I don’t normally dream about racing, especially the night before a race. Typically, it’s very difficult for me to fall asleep and the night before the AFC Half Marathon was no exception. After getting all my stuff ready (translation: after procrastinating packing for the race), I finally lay down to sleep at 9:00 PM (though I wanted to be in bed by 7 PM). I seriously can’t remember if I slept at all. I slept so lightly that I felt like I stayed up all night.
I had set my alarm for 2:30 AM on race day (August 15, 2010) to give me time to prepare my breakfast and be on the road by 3:30 AM. I left the house on time to arrive at the home of my buddy, Eric, by 4:10 AM. He was driving us to the race parking lot. Eric and I had targeted this race to shoot for a 1:35 half marathon time. We were ready. We had a pacing plan. We each had a role: Eric was in charge of driving, overall time tracking, and mental fortitude. My main role was ensuring that we kept to our set pace plan for each mile.
Pre-race: Immediately after parking the car, I had to take my first bathroom pit stop, what would be a total of five before the race. For some reason, racing takes away my normal constipation tendencies. While I appreciate the extra “movements,” I’ve been finding that the timing of these bathroom trips right before races to be inconvenient. Fortunately, I brought my own toilet paper. I timed breakfast perfectly, 3 hours before the race start of 7:00 AM. I just had an energy bar and pre-race Infinit drink mix to consume. Eric and I made our way to the front of the crowds near the start line for the national anthem and official start.
First 10K: We ran the first mile at a comfortable 7:44 pace as a warm-up. It seemed easy especially since the first four miles of the race were downhill from Cabrillo Monument in Pt. Loma to downtown San Diego. I felt good and we both kept pace. At mile4+ we were about 10 seconds ahead of schedule overall. When we completed mile 5, Eric announced that he had a blister on his foot, was not feeling well, and could not sustain the pace. Immediately, I felt deflated. I guess I was depending on Eric to help me get through the race mentally. I didn’t expect that he would be “in trouble” so early in the race. I still felt good. My legs felt good. But I felt bad for Eric, and I toyed with the idea of just hanging back with him for the rest of the race. When he told me to “go ahead if you can,” I took off.
I decided to adjust my race goals and shoot for a “just under” 1:40 race time. Though my 10K split was not my fastest 10K ever, the split of 45:12 was still close to a minute within my 10K PR.
Second 10K: After crossing the 10K platform, we headed right towards Harbor Island, for me, the most boring and mind-numbing part of the race. I took my first drink at the next aid station right before mile 7. I need to improve my aid station skills because I dropped the first cup. I also need to practice drinking while running because it always makes me choke even though I don’t drink a whole lot of water when I pass through.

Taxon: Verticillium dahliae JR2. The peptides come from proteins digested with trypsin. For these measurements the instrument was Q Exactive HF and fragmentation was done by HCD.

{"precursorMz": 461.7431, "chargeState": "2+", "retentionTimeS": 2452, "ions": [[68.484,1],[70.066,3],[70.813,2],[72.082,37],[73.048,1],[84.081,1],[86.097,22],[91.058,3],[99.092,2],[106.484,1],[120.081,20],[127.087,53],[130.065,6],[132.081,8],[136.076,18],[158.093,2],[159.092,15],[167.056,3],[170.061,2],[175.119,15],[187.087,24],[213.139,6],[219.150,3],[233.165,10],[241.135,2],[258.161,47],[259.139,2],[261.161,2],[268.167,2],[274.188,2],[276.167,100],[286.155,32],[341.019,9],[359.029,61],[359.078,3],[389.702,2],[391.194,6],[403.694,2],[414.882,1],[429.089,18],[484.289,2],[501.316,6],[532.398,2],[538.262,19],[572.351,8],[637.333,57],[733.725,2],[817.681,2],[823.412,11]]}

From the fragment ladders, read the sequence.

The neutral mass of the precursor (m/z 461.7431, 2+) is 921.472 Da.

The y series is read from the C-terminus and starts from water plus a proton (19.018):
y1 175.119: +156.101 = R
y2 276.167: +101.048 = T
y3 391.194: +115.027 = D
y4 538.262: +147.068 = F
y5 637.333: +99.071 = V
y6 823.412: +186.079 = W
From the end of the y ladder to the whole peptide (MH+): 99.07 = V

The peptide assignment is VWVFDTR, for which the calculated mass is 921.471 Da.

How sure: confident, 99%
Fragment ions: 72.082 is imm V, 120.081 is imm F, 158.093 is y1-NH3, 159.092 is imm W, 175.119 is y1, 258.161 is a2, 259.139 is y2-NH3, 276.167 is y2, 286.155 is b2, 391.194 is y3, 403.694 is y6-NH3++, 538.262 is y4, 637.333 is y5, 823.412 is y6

As I choking on my sip of water, I slowed down a little to recover. Eric was able to catch up with me. Finally as we made it around to mile 8, I felt better about the race course as I knew we would be leaving that lame Harbor Island loop and making our way to the heart of downtown. Feeling good I pressed forward harder and dropped Eric. I would not see him again until the end of the race. I was totally on my own.
By mile 11 I was feeling okay, much better than I felt in the previous year’s race at the same milestone. At mile 11 the race course starts its toughest portion, a slight uphill for about 1.5 miles, followed by a steep hill during the last part of mile 12 through 13. At this point, I was torn between pressing hard uphill and running conservatively, saving some energy for a last ditch sprint inside Balboa Park where the race would finish.
The Finish: My time goal of 1:39:59 was within reach, but I knew it would be close. Unfortunately, I chose the conservative route. And it cost me a sub-1:40 time by 17 seconds. I’m pretty sure I went up that last hill faster than I had in the previous year, but my last ditch sprint when inside Balboa Park was too little too late, and so the Berlin Wall still stands. I continued sprinting into the finish chute, and completed the race with a time of 1:140:16.
Honestly, I was pleased with my results, but mildly annoyed that my time was still over the goal. What pleased me about the results was that I got close to my half marathon PR on a difficult course. I obtained my PR at this distance this past February on a super flat course at the Surf City Half Marathon.
Eric came in almost a full-minute after me with a time of 1:41:15, a new PR for him.
With the 2010 calendar year more than half over, I’m recommitting myself to training harder and racing all out at the end of races. I’ll start with declaring my top race goals for 2010:
- Run a sub-20 minute 5K at Shelter Island 5K (November 7).
- Run a sub-1:40 half marathon at the Silver Strand Half Marathon (November 14).
- Qualify for the Boston Marathon at the Tuscon Marathon (December 12).